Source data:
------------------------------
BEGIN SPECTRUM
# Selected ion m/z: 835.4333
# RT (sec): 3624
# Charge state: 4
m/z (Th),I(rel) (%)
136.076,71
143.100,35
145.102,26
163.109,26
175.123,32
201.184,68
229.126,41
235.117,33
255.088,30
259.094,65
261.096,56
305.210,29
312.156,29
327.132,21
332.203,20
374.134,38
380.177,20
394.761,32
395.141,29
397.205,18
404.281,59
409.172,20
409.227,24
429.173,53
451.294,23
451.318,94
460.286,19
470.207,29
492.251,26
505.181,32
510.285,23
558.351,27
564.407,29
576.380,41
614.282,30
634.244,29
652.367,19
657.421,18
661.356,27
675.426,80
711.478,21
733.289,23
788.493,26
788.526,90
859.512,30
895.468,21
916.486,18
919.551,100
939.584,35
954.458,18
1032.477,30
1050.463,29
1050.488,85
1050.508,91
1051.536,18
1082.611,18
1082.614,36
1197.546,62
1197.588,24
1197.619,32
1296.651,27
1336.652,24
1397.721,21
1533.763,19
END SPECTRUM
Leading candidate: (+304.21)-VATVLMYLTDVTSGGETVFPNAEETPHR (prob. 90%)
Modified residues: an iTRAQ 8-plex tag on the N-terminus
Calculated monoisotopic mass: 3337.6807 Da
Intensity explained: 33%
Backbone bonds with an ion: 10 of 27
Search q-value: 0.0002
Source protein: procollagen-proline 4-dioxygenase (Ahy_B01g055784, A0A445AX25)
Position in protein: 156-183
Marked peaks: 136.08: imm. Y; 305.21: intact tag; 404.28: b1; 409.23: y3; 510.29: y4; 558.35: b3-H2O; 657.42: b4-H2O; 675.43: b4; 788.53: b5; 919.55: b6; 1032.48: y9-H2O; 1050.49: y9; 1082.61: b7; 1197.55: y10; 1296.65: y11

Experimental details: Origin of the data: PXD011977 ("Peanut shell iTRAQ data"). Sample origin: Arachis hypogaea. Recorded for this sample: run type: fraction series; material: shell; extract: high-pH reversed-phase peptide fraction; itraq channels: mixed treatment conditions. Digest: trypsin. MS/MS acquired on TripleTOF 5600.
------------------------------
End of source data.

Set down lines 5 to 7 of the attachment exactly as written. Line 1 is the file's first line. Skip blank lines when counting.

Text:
m/z (Th),I(rel) (%)
136.076,71
143.100,35